Posts Tagged ‘Knickerbocker Field Club’

There’s No ‘Fun’ in Funeral

November 14, 2018

Only In A Pinch

Just recently, I had a foreshadowing of what’s coming down the pike for me.  Lebasi sent me an article about the death of a namesake of mine — one Neil Stein who had been a well-known restaurateur in Philadelphia who died about two weeks ago.  As luck would have it, one of my early blogs was about this very man.

Ordinarily, I spend a fair amount of time thinking about how it’s all going to end for me.  To be more precise, not the death part but rather the business that comes after; you know, the “celebration” of my life.  Now with this other Neil Stein’s passing, I’m even more concerned with what the turnout will be at my last party.

I’ve had this discussion with some of my friend(s) and we more or less agree that, unless you’re someone really famous, attendance will certainly be sparser as you live longer.  One of life’s/death’s ironies.  Go early — lots of people; hang on and it’s just a smattering of people who you haven’t out-lived.  Sad.

But good news! I’ve found that there are outfits that provide paid mourners to help beef up attendance at funerals. Yet another instance of Yankee ingenuity or “building a better mousetrap” or something like that. (By the way, that ‘mousetrap’ thing reminds me that I’m not quite through with the Miata vs. Mice ballgame taking place in my barn. Stay tuned).  Additionally, a while back my friend, Retep#2, passed along an article that he had come across that reported a trend in China where strippers are hired to help in mourning the loss of a loved one. The presence of the strippers has the twofold benefit of increasing attendance while at the same time entertaining mourners. Yet another case of Chinese ingenuity.

I haven’t priced any of these options yet because I think I have an ace in the hole.  You see, my tennis club, the Knickerbocker Field Club, (a misnomer if there is ever was one — the closest thing to a “field” at the Knick is a guy named ‘Rosenfield’ who plays there sometimes) is currently the repository of many of my social connections. So for a thousand bucks a year, I have a community of people who might show up for my final match. Although most are not real friends, as of now, I don’t think I’m feuding with any of them. To ensure their presence at the last hurrah, it’s best to keep it that way. To that end, I suppose I ought to make some adjustments.  Be a little fairer with my line calls; go easy on the foot faults; make sure I kick in more than my share of balls. In other words, try to be nicer than I really am.  Jeez . . . this is going to be so much harder than I thought.  I wonder . . .  how many semi-professional mourners would a thousand dollars get me?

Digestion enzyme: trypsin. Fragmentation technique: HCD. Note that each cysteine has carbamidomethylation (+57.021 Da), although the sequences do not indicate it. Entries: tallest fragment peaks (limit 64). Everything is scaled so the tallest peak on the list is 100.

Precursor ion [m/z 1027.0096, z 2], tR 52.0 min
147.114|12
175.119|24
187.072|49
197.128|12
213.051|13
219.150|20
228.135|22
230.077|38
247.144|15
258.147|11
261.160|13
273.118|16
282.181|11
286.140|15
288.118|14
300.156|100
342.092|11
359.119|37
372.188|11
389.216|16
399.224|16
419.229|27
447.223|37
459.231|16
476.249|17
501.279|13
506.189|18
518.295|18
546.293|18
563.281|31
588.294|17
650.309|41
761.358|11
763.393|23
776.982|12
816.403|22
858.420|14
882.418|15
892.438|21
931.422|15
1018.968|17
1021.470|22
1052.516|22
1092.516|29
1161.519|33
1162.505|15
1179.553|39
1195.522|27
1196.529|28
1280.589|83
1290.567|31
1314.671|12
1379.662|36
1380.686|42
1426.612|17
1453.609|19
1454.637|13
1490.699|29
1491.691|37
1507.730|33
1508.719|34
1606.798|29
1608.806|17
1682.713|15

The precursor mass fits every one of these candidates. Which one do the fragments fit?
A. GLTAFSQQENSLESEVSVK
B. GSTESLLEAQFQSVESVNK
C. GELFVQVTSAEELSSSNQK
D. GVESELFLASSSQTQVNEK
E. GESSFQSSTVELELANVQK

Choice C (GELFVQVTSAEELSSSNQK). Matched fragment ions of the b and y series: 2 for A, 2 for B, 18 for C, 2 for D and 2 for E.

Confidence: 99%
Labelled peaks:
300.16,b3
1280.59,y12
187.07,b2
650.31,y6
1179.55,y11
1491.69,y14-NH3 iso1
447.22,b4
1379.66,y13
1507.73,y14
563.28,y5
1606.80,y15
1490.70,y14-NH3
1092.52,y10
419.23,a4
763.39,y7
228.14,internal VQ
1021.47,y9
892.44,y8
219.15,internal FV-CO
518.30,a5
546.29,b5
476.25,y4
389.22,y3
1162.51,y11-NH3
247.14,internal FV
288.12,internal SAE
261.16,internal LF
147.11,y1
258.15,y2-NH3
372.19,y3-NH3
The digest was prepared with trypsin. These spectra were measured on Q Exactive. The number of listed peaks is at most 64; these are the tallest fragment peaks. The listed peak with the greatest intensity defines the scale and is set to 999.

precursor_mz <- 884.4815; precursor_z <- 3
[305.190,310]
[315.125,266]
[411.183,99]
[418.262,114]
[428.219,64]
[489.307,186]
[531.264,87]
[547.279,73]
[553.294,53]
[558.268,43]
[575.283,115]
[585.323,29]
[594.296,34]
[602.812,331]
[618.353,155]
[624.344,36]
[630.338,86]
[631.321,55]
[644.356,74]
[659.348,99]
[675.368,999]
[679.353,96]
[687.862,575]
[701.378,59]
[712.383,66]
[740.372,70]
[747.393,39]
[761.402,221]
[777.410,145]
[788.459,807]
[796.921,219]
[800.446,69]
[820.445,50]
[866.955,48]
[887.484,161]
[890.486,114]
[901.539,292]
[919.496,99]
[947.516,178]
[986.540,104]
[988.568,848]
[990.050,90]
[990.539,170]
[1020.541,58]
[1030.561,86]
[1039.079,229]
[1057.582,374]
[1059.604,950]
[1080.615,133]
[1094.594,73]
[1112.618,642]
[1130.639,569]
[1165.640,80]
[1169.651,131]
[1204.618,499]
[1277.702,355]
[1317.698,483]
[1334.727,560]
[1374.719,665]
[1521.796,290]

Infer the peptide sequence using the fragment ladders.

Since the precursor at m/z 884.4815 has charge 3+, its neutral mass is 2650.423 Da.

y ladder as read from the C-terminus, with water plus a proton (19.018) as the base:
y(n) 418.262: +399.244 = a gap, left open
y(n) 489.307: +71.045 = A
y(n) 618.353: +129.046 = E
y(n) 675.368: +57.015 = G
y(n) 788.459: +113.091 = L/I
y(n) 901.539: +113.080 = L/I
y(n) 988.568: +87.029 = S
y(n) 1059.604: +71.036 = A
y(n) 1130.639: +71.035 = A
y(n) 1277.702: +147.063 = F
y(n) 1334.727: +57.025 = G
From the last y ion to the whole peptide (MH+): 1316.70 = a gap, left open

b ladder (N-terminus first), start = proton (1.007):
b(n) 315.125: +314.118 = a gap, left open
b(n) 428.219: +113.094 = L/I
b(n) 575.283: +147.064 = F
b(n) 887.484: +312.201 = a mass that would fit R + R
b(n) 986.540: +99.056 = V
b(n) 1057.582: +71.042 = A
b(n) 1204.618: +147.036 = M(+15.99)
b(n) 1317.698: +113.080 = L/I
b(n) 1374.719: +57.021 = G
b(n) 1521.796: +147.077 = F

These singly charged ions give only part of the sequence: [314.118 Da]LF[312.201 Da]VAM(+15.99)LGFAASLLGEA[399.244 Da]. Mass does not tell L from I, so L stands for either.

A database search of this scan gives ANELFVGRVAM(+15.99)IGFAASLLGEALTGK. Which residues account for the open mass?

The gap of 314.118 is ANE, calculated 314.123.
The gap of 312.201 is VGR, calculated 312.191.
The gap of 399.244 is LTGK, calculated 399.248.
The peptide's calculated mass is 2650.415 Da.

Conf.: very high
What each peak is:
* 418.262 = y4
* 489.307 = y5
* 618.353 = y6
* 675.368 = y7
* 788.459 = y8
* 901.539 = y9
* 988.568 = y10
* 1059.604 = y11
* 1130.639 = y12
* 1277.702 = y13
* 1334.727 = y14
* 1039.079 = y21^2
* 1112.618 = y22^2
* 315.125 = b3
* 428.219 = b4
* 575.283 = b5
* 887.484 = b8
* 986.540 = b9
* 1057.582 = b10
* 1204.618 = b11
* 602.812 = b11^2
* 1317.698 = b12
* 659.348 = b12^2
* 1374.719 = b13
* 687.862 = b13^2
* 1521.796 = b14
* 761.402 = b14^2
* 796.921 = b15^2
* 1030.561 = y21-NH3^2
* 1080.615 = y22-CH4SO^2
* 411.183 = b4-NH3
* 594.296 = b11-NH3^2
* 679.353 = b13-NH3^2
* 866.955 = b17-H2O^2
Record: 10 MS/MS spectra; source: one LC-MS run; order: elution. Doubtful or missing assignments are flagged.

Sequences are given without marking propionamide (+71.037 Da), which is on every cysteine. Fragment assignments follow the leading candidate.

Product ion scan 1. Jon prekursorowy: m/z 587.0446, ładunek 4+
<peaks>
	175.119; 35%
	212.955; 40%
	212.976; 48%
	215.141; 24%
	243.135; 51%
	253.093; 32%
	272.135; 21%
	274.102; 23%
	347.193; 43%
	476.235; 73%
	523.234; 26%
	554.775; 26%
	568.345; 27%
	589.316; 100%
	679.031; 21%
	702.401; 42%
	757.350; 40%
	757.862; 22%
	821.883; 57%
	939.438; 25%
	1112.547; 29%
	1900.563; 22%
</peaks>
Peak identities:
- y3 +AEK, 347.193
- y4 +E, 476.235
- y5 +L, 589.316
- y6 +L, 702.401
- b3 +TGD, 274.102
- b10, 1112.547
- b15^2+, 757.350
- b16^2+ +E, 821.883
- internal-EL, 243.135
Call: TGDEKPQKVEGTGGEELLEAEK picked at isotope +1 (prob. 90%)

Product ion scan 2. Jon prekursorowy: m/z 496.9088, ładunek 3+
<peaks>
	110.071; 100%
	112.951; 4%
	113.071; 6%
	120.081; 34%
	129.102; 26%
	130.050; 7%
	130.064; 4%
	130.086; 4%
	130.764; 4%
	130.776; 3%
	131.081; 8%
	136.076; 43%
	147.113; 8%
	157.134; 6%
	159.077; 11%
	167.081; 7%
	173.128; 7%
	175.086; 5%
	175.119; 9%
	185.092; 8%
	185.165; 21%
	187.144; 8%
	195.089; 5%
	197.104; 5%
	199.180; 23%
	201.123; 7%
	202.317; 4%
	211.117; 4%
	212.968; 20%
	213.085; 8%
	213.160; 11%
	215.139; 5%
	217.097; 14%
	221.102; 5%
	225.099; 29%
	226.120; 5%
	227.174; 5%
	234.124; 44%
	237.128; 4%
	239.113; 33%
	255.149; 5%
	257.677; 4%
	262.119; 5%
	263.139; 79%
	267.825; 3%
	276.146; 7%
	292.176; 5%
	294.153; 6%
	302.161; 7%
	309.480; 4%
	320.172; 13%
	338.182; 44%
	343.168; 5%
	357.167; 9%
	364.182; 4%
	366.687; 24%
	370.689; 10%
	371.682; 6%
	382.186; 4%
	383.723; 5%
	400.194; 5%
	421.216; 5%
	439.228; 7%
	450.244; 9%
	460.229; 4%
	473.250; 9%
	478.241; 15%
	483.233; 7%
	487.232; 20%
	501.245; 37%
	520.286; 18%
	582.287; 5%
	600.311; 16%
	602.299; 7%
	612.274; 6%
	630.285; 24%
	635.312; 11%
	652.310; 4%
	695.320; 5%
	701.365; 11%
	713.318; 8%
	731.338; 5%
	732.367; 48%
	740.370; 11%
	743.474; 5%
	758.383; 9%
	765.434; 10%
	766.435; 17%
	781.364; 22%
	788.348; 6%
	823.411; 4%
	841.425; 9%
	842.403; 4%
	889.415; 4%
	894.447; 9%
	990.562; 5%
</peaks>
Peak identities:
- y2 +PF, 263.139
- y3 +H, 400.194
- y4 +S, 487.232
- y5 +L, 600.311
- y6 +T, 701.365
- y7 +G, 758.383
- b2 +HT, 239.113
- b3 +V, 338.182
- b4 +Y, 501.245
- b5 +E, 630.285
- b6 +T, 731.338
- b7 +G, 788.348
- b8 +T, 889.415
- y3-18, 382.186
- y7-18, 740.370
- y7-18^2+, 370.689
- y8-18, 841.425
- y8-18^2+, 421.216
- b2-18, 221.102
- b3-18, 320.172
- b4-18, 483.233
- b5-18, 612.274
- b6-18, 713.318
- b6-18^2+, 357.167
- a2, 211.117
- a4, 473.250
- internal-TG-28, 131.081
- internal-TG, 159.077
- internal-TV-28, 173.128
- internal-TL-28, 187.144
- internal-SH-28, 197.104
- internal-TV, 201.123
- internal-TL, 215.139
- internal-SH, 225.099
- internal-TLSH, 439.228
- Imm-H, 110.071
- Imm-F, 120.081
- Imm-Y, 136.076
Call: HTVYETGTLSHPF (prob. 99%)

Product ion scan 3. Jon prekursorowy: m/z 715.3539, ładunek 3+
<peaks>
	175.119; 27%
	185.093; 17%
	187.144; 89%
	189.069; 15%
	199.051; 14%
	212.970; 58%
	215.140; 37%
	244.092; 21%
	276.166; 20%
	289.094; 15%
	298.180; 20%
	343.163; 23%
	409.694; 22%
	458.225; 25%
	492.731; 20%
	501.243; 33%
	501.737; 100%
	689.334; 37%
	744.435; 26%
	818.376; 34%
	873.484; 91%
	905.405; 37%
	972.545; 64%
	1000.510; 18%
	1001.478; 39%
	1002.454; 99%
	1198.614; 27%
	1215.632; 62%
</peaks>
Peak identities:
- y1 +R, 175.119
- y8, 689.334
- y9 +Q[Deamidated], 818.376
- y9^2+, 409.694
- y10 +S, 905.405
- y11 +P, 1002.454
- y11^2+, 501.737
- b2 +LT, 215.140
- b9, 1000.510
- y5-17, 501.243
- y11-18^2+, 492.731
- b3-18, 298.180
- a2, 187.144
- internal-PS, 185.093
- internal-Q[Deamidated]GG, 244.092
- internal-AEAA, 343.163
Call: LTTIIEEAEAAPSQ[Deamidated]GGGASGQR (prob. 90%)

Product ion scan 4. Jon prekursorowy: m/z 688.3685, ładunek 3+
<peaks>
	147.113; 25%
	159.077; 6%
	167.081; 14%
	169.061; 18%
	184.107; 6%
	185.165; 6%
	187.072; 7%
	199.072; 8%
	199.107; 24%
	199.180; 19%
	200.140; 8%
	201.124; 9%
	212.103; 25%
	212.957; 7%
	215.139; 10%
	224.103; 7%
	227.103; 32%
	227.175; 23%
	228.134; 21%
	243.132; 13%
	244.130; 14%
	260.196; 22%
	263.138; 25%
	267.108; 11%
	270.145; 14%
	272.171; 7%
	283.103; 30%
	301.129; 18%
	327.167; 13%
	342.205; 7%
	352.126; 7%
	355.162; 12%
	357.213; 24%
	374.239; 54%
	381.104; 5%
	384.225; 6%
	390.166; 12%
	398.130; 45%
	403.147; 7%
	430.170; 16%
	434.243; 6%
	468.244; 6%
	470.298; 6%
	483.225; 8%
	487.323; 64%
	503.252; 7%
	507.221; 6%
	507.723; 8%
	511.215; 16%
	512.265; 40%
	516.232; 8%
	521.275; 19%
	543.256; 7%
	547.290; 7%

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Double Fault

August 15, 2017

Once you reach a certain age, you begin to wonder how you’ll be looked back upon.  If I haven’t reached that age, I’m certainly getting closer.  So whenever there’s a funeral, memorial service or other recognition of a life passed, I pay attention.

I came across the sign shown above this past weekend in Gardiner, the small town where my house upstate is located.  It was posted outside a building that houses the town’s volunteer fire department. My son, Essej, and my daughter-in-law, Fets who were staying with me had also noticed the sign. They both thought that it may have simply been an acknowledgment of Mr. Becker’s retirement. While I may not be wiser than they are, I’m older and more experienced. To me, it seemed pretty obvious that the notice was a public obituary. For Al and his family’s sake, I hope I’m wrong. .. but I don’t think so.

Unlike Mr. Becker, I don’t belong to any volunteer service organizations. In fact, the only organization I do belong to is my tennis club—The Knickerbocker Field Club.  Apart from a great place to play tennis, I see the club as playing a very important part in any public recognition of my having existed. (This is euphemistic to a fault; and for good reason–my kids read this and I don’t want them to be alarmed. Or to prematurely start the fight over the estate, for that matter.)

At the “Knick”, I have some very good friends, some almost-very good friends, some just friends and a host of acquaintances. And hardly any enemies. So I think I can count on a reasonable representation from the club at a way-in-the-future appropriate time.

But what’s missing  at the “Knick” is a way to make public, important events and happenings. True, we have an e-newsletter.  But it’s only published weekly and often goes into spam folders. What’s needed, I think, is a large sign board a la the Gardiner volunteer fire department which would alert members of significant announcements.

I know that one way or another, at some point I will no longer be playing at the club. When that happens, I’d like some recognition of my connection and time there. I think a large sign announcing my departure would be the perfect way to highlight that event. And, I have a few suggestions of how I’d like the display to read.

“Long time member, Neil Stein, has hit his final winner at the “Knick”.

“……….  has served his final ace…..”

“……..  has given his final bad call….”

or

“Long time member, Neil Stein, has double faulted for the final time.”

I really, really like that last one a lot.  And as long as I’m fantasizing, why not see if there’s someone who wants to do a documentary about my time at the club. Maybe Martin Scorsese, for example.  Call it, The Last Faults. Or even more poetically, The Last Faltz.